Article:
For disabled employees the Equality Act 2010 sets out seven different types of discrimination. Of all the these it is the concept of discrimination arising from disability that I have found to be most useful when assisting employee in workplace disputes. I have discussed this before on the blog (see here and here) but, by way of recap, section 15 of the Equality Act 2010 states it is unlawful to treat a a disabled person unfavourably for something that is related to their disability unless the reason for doing so is to advance a legitimate aim and the way the employer has done this is proportionate.
The reason why a discrimination arising complaint is more flexible is because the requirement to be treated “unfavourably” is a wide concept that can apply to many situations. Secondly, the reason does not need to be because of disability which is the strict and complex causation test in direct discrimination cases. The flip side of this flexibility is that an employer can justify their treatment and if it is found to be legitimate and proportionate then there will be no discrimination.
To give a simple example: an employee has a mental health impairment which is a disability, the absence is unconnected to work, but has been on on long term sickness absence for two years during which the employer has frequently discussed the absence, provided support, and made adjustments to facilitate a return to work is dismissed from his role. The employee would be able to bring a complaint of disability discrimination that his dismissal in discrimination arising from disability.
This employee will be very likely to show that he was disabled. He will also be able to show that the dismissal was ‘unfavourable treatment’. The reason for the dismissal is not because he was disabled but rather because of his long sickness absence. However, this long sickness absence does arise in consequence of the disability (the disability is the reason for the absence). All the necessary ingredients for a claim are therefore in place – so has this employee been subject to discrimination? In all likelihood, no.
The reason for dismissing the employee – namely seeking to reduce sickness absence and reduce costs of replacement staff etc is very likely to legitimate aim. In addition the employer has kept the employee update, made reasonable investigations of issues preventing his return and suggested adjustments to hasten return to work, and waited a long time before considering the matter. One can never say never but it is likely that the employer’s conduct would be considered proportionate and there is no discrimination as the employer appears to have acted reasonably throughout.
That the unfavourable treatment in this example arose from disability is clear, in sickness absence cases that will often be the case. Some of the interesting aspects of a discrimination arising from disability claims has been in cases where disability is not obviously a relevant factor. The legislation identifies that discrimination occurs when “[the employer] treats [the employee] unfavourably because of something arising in consequence of [the employee’s] disability.” When can something be said to be “arising in consequence” of something related to disability?
The recent misconduct related EAT decision in Scott v Kenton Schools Academy Trust (2019) is not new law but does provide a helpful insight into the “arising in consequence” requirement. Mr Scott, a teacher, experienced long term anxiety and mental health impairments which were accepted to be a disability. Mr Scott was accused of effectively cheating in respect of student’s GCSE assessments by improving papers which was done on the instruction of another teacher. This was serious wrongdoing which he accepted but explained that his decision making was impaired because of his mental health disability.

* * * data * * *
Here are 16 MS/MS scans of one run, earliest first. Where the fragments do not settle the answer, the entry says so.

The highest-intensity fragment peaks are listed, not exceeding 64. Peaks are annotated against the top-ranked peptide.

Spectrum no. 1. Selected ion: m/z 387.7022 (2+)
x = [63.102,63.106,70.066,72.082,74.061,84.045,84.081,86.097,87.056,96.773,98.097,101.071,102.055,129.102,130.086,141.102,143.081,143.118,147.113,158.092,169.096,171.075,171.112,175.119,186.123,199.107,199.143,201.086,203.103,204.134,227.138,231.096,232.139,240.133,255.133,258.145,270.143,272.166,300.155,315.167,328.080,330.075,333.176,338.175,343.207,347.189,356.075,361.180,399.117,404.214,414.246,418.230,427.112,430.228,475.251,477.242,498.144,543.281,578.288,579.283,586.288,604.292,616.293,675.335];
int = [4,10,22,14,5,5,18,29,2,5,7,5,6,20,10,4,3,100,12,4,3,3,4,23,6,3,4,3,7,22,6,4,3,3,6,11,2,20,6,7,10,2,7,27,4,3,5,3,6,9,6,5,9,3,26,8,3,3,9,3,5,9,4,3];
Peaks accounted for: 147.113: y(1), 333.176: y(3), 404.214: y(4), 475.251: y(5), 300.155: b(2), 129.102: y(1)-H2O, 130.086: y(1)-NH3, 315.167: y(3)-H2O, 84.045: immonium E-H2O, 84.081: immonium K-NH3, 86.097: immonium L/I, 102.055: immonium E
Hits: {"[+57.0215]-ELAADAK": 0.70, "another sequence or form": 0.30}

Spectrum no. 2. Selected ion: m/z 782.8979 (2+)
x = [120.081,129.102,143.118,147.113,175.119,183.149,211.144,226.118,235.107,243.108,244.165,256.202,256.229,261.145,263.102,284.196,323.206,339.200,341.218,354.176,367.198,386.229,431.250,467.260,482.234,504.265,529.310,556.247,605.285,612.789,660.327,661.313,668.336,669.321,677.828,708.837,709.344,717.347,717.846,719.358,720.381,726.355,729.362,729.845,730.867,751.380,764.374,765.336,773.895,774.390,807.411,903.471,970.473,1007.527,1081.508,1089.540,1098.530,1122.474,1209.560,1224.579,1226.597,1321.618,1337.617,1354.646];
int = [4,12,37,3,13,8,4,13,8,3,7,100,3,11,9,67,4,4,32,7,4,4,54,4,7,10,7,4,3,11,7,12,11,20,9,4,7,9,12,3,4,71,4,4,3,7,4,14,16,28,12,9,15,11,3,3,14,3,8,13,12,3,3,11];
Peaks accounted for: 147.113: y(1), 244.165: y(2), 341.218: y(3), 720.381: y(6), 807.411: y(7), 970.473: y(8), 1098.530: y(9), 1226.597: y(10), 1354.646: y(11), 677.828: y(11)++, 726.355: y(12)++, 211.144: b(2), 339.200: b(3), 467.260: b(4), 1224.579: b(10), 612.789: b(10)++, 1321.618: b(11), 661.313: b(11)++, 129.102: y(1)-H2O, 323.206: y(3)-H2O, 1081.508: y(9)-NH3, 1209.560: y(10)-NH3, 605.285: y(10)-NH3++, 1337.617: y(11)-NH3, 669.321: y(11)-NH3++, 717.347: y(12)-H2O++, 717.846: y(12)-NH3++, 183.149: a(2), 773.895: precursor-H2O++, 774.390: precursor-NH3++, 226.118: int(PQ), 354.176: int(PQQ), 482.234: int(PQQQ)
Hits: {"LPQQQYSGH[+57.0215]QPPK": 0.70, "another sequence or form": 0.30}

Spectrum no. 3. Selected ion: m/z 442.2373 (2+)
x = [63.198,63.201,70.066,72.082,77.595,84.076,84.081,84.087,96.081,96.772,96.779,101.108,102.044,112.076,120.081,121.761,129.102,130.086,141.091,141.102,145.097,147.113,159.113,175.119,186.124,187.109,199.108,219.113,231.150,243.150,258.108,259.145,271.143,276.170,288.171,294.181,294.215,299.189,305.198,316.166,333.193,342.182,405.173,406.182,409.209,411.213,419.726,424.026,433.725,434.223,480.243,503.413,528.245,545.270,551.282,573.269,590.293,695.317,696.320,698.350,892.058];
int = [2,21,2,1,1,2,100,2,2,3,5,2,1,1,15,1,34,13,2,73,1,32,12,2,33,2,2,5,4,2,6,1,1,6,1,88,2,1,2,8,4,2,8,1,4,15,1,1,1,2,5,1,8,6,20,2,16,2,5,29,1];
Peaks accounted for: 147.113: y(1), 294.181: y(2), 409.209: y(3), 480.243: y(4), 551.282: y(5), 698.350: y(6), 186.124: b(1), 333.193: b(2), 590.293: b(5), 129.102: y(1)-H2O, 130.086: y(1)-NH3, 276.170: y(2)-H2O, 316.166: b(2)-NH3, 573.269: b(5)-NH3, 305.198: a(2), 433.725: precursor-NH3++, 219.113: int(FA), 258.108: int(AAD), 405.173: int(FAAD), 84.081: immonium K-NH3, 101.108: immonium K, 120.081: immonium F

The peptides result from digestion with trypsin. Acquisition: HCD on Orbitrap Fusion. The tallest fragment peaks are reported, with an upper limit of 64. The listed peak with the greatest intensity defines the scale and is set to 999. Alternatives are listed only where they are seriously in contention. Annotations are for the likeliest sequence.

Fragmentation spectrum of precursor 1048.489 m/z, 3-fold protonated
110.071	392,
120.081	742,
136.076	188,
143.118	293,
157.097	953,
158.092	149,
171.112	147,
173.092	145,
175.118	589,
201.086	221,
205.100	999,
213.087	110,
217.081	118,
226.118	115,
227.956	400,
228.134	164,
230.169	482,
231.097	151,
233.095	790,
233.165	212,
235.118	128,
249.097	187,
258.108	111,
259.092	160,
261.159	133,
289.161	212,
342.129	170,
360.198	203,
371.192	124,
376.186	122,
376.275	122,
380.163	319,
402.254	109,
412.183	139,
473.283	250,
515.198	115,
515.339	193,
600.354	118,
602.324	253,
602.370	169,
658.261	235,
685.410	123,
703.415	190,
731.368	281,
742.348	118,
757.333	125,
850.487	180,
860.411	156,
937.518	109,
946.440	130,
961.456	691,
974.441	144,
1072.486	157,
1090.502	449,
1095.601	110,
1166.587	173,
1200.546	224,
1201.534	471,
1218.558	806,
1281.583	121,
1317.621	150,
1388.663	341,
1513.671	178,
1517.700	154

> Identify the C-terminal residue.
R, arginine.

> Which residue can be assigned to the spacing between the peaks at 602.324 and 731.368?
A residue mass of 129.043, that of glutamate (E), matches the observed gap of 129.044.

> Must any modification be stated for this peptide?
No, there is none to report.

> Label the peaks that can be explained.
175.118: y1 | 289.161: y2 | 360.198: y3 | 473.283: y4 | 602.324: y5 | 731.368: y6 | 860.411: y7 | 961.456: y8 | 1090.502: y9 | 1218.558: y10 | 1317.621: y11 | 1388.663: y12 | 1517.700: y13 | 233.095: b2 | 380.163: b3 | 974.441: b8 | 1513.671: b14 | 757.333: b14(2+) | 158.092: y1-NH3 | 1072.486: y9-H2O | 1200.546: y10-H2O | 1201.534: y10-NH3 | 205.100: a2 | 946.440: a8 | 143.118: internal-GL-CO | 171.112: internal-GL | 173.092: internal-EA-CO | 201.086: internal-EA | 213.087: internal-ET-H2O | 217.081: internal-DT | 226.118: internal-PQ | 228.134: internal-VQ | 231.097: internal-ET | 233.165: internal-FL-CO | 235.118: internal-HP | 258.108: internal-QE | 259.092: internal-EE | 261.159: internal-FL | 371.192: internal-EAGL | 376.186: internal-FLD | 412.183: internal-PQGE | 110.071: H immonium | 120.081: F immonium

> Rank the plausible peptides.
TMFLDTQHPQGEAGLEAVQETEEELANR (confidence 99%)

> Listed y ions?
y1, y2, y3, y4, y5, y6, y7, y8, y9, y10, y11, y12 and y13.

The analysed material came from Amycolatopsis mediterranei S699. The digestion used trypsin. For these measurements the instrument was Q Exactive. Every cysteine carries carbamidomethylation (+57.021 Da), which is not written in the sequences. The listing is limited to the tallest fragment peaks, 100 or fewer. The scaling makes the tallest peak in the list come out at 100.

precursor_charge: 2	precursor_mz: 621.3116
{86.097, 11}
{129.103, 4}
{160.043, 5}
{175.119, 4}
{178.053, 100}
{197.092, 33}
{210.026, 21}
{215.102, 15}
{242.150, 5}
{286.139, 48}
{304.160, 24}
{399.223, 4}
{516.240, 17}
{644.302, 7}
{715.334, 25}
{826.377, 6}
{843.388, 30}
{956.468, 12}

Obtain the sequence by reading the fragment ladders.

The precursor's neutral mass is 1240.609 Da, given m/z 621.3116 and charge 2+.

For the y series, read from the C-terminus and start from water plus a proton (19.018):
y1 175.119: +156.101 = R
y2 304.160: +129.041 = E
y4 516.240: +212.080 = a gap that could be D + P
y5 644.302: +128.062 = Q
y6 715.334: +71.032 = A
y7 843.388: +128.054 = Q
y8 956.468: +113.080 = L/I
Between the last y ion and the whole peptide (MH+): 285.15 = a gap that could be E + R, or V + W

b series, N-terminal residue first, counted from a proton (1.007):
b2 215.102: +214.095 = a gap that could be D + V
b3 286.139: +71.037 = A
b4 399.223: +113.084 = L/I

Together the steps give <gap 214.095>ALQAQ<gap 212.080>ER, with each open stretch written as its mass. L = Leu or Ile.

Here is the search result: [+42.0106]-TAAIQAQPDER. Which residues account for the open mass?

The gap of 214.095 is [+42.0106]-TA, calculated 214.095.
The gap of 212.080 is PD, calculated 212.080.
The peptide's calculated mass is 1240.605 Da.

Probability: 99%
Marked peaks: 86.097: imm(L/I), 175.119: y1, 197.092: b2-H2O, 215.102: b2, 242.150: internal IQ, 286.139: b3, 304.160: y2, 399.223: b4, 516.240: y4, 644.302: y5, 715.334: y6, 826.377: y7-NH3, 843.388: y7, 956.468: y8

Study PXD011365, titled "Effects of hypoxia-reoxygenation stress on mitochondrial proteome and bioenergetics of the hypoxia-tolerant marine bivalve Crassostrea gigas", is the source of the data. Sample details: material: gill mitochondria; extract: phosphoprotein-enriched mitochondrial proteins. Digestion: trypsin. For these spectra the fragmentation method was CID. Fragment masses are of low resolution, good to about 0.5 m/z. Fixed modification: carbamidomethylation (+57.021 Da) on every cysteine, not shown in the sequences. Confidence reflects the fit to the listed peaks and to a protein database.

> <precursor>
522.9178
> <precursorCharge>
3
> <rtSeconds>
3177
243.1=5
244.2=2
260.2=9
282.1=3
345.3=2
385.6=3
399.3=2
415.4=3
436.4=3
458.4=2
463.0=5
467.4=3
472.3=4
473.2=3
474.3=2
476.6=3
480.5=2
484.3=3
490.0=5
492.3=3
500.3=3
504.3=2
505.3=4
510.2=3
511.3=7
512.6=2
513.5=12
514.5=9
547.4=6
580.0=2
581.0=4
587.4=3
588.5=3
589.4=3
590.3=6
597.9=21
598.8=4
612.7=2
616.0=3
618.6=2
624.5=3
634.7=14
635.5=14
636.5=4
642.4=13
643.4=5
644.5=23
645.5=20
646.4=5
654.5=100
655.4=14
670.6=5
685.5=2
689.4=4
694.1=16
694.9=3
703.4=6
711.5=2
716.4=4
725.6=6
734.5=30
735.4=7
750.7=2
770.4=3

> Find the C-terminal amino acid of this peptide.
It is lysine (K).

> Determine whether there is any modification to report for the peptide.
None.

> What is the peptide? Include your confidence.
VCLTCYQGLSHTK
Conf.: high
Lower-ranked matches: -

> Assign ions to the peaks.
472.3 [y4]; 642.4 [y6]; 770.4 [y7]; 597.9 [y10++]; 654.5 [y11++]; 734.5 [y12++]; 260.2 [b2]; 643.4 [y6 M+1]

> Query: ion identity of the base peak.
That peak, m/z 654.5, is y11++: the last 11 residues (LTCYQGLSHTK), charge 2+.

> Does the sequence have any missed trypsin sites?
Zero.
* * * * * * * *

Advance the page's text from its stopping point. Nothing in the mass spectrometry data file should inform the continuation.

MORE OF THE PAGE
At the employment tribunal they did not accept that the misconduct was because of something arising in consequence of disability, what the tribunal referred to as ‘causation.’ Explaining what the ‘causation test’ is in discrimination arising from disability case the EAT explained, at paragraph 44, that:
I observe that the tenor of all of this guidance [previous case law] is that, whilst it is a causation test, and whilst there must be some sufficient connection between the disability and the something relied upon in the particular case in order, for the “in consequence test” to be satisfied, the connection can be a relatively loose one.
This is a crucial issue. Where there is some impact of a disability on the ‘something’ for which an employer is imposing unfavourable treatment then it will normally be important in the context of employer run procedures (sickness, misconduct etc) to highlight this fact because, where this is engaged (and it often will be) this changes the test an employer must satisfy. This ‘loose’ test was explained in one of the leading cases on this type of claim in Pnaiser: “the ‘something’ that causes the unfavourable treatment need not be the main or sole reason, but must have at least a significant (or more than trivial) influence on the unfavourable treatment, and so amount to an effective reason for or cause of it.”
It is not hard to see that the misconduct in Scott is firmly in the category of ‘gross misconduct’ for which dismissal would normally be reasonable. This is especially the case given an unfair dismissal challenge would apply a band of reasonable responses test. However, where the loose causation test is applied (the disability had some significant effect, even if not the only or main reason) the employer must show that the dismissal is objectively proportionate which is a much more strenuous test and more fertile ground upon which to base a challenge to dismissal outcomes than just an unfair dismissal claim.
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